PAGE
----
Produced on February 27, 1902, in Salinas, California, John Steinbeck dropped from school and worked as a manual laborer before realizing success as a writer. His 1939 novel, The Grapes of Wrath, concerning the migration of a family in the Oklahoma Dust Bowl to California, won a Pulitzer Prize as well as a National Book Award. Steinbeck served as a war correspondent during the Second World War, and was given the Nobel Prize for Literature in 1962. He died in Nyc in 1968.
His novels, including his landmark work The Grapes of Wrath (1939), frequently dealt with social and economical problems. Steinbeck was raised with small means. His dad, John Ernst Steinbeck, tried his hand at a number of different occupations to maintain his family fed: He possessed a feed-and-grain shop, handled a flour plant and served as treasurer of Monterey County. His mom, Olive Hamilton Steinbeck, was a former schoolteacher.
For the large part, Steinbeck who grew up with three sisters had a joyful youth. He was self-conscious, but bright, and formed an early respect for the property, and in particular California’s Salinas Valley, which will significantly advise his later writing. Based on reports, Steinbeck determined to become a writer in the age of 14, frequently locking himself in his bedroom to compose poems and stories. During the following six years, Steinbeck wandered in and out of school, eventually dropping out for good in 1925, with no degree.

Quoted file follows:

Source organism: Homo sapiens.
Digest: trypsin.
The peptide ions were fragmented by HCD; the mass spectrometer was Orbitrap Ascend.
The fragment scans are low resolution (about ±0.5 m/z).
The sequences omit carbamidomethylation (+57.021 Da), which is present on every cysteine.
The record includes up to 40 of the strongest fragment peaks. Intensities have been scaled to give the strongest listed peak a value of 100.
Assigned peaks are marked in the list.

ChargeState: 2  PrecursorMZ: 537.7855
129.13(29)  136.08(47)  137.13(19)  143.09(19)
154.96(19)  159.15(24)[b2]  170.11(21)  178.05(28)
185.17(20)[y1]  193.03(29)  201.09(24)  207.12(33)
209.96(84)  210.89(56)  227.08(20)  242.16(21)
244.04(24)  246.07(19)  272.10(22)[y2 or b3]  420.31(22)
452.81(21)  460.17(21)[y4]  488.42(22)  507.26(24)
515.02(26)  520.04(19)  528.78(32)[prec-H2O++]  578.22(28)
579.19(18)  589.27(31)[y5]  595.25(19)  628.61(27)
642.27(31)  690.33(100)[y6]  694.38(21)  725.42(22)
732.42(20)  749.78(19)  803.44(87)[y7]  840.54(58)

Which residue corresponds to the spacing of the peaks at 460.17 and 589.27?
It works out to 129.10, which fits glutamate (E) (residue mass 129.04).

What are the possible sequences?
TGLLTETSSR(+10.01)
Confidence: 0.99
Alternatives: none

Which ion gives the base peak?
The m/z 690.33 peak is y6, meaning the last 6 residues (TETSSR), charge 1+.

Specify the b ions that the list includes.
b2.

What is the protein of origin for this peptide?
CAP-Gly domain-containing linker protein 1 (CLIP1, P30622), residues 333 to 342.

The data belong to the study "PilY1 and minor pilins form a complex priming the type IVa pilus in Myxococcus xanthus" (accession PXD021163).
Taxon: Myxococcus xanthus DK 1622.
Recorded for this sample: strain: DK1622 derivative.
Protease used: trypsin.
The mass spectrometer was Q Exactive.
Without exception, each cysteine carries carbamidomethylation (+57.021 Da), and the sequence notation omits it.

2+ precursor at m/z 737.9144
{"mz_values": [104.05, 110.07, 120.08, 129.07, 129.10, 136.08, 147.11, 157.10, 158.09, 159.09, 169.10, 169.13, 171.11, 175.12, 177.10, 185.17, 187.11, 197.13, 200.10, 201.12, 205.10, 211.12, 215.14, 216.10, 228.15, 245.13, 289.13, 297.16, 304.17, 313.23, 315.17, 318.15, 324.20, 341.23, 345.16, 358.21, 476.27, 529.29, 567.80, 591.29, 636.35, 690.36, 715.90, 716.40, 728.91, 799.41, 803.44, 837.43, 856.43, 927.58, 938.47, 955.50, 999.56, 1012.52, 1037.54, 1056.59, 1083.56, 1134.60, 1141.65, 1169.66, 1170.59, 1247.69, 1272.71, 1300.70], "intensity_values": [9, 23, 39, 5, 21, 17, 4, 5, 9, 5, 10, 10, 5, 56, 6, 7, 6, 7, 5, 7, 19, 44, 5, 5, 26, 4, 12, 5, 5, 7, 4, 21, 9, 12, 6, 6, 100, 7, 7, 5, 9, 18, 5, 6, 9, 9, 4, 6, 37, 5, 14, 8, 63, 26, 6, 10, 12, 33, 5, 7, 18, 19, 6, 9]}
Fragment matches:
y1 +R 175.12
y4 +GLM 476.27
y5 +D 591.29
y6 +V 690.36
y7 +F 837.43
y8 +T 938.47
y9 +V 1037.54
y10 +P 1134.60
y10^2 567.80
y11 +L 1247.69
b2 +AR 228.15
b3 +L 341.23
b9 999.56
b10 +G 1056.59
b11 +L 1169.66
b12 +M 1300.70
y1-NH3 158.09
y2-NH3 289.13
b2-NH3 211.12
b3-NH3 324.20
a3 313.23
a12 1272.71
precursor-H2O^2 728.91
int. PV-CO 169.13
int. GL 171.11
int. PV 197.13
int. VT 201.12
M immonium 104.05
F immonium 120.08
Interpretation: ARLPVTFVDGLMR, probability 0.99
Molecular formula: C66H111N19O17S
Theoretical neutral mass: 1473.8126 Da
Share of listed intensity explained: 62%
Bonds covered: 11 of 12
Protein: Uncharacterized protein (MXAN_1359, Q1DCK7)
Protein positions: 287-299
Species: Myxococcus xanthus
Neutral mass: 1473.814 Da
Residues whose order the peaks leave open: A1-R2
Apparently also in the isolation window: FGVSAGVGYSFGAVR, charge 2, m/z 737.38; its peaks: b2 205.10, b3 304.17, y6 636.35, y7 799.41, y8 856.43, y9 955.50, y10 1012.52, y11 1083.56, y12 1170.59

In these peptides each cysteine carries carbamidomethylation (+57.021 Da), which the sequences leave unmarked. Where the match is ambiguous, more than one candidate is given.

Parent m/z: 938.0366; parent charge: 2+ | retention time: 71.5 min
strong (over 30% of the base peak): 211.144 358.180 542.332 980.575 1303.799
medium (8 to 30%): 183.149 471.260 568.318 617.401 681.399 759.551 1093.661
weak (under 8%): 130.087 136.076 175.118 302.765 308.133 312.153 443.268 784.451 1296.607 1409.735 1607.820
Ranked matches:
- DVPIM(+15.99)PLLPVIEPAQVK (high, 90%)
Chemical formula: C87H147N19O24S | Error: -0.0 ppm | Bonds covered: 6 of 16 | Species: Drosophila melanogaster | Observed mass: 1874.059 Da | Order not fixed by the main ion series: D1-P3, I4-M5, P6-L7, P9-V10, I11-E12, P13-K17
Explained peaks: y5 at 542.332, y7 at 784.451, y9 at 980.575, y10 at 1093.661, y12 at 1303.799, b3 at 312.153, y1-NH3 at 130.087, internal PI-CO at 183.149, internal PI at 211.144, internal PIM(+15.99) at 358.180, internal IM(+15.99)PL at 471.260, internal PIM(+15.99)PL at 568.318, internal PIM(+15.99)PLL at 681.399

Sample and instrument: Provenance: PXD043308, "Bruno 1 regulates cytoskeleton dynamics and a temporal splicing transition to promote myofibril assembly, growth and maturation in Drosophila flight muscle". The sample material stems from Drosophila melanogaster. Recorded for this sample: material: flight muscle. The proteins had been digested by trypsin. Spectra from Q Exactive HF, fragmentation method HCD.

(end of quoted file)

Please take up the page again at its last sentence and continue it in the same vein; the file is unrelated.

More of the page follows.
Following Stanford, Steinbeck attempted to make a go of it as a freelance writer. Within the next decade, with Carol’s support and pay check, he continued to pour himself into his writing. It was not until Tortilla Flat (1935), a comic novel about paisano life in the Monterey area, was released that the writer attained real success. Steinbeck hit a much more serious tone with In Dubious Battle (1936), Of Mice and Men (1937) and The Long Valley (1938), an assortment of short stories.
Broadly considered Steinbeck’s finest & most challenging novel, The Grapes of Wrath was published in 1939. Telling the story of a dispossessed Oklahoma family as well as their struggle to carve out a fresh life in California in the peak of the Great Depression, the novel captured the mood and angst of the country in this period of time. In the peak of its own popularity, The Grapes of Wrath sold 10,000 copies per week. The work eventually earned Steinbeck a Pulitzer Prize in 1940.
Following that great success, John Steinbeck served as a war correspondent for the New York Herald Tribune during the Second World War. Around this same time, he traveled to Mexico to gather marine life with pal Edward F. Ricketts, a marine biologist. Their cooperation resulted in the publication Sea of Cortez (1941), which describes marine life in the Gulf of California. Steinbeck died of heart problems on December 20, 1968, at his house in Nyc.